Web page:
Evolutionary Systems Biology

All life is the result of evolution. In order to understand life, we need to investigate the evolutionary process that determines its form and function. By decoding the evolutionary heritage contained in the properties of extent species we can gain insights into the evolutionary processes that shaped these organisms. And conversely, following the evolutionary path of specific components can provide important information about the characteristics of living biological systems.

The Evolutionary Systems Biology group brings together researchers who are interested in understanding the evolution of biological systems, from the level of genes through to whole organisms, using the approaches and principles of systems biology. Particular interests of the group include the study of the genotype-phenotype map, gene networks in ageing and chronobiology, the analysis of protein structure and function and viral evolution and transmission. A wide range of methodologies and techniques are used, ranging from computational and mathematical modeling, through bioinformatics and functional genomics, to single cell luminescent imaging and phenotypic characterisation.


Symposium on Evolutionary Systems Biology, Tübingen August 2011 >>more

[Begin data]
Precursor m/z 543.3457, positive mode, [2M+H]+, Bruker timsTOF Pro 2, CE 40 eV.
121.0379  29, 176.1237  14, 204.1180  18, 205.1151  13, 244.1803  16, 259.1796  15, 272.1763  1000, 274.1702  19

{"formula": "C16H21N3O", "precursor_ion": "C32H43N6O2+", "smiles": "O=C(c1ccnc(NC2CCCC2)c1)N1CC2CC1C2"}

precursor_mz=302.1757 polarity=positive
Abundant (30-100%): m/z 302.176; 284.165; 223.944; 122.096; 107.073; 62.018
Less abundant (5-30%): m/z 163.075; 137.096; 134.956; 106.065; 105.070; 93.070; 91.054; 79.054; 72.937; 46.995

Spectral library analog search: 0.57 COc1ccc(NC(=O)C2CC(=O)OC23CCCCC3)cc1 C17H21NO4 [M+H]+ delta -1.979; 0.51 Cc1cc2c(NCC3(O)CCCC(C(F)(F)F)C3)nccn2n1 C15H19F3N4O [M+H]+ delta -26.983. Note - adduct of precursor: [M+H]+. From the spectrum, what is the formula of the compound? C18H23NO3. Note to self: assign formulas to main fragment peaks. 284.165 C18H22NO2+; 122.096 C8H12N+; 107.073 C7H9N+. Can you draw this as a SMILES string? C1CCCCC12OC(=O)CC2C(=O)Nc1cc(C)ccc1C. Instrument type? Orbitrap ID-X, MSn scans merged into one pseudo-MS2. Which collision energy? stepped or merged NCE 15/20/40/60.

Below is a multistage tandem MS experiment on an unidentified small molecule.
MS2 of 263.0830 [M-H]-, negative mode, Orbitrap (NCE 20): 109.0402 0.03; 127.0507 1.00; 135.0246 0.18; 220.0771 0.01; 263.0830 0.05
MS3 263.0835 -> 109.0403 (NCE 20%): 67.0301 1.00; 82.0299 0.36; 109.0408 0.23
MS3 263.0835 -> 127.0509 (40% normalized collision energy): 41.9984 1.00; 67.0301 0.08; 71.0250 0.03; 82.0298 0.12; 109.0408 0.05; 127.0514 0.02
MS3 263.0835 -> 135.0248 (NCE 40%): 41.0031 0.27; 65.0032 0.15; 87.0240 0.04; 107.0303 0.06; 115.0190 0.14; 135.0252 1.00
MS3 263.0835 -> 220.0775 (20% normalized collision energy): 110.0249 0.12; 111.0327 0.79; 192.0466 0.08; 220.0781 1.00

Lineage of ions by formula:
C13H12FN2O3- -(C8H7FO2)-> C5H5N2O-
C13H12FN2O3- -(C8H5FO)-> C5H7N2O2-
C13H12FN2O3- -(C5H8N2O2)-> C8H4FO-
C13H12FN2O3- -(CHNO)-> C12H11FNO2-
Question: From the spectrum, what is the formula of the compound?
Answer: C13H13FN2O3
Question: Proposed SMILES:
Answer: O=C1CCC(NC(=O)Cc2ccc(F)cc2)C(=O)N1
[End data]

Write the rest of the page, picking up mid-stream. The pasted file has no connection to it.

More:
Jürg Bähler - Cancer Institute / GEE

David Balding - UCL Genetics Institute

Andrew Beale

Peter Bentley - Computer Science

Martin Godany

Stéphane Hué - Centre for Virology

Daniel Jeffares

Paola Oliveri - GEE

Christine Orengo - Institute of Structural and Molecular Biology

Deenan Pillay - Centre for Virology

Andrew Pomiankowski - GEE

Max Reuter - GEE

Rob Seymour - Maths

Eugene Schuster - Institute of Healthy Ageing

Elia Stupka - Cancer Institute

Max Telford - GEE

David Whitemore - Cell and Developmental Biology

Yoshiyuki Yamamoto - Cell and Developmental Biology

Ziheng Yang - GEE

Birkbeck, University of London

Alona Sosinsky

MRC National Institute for Medical Research

Richard Goldstein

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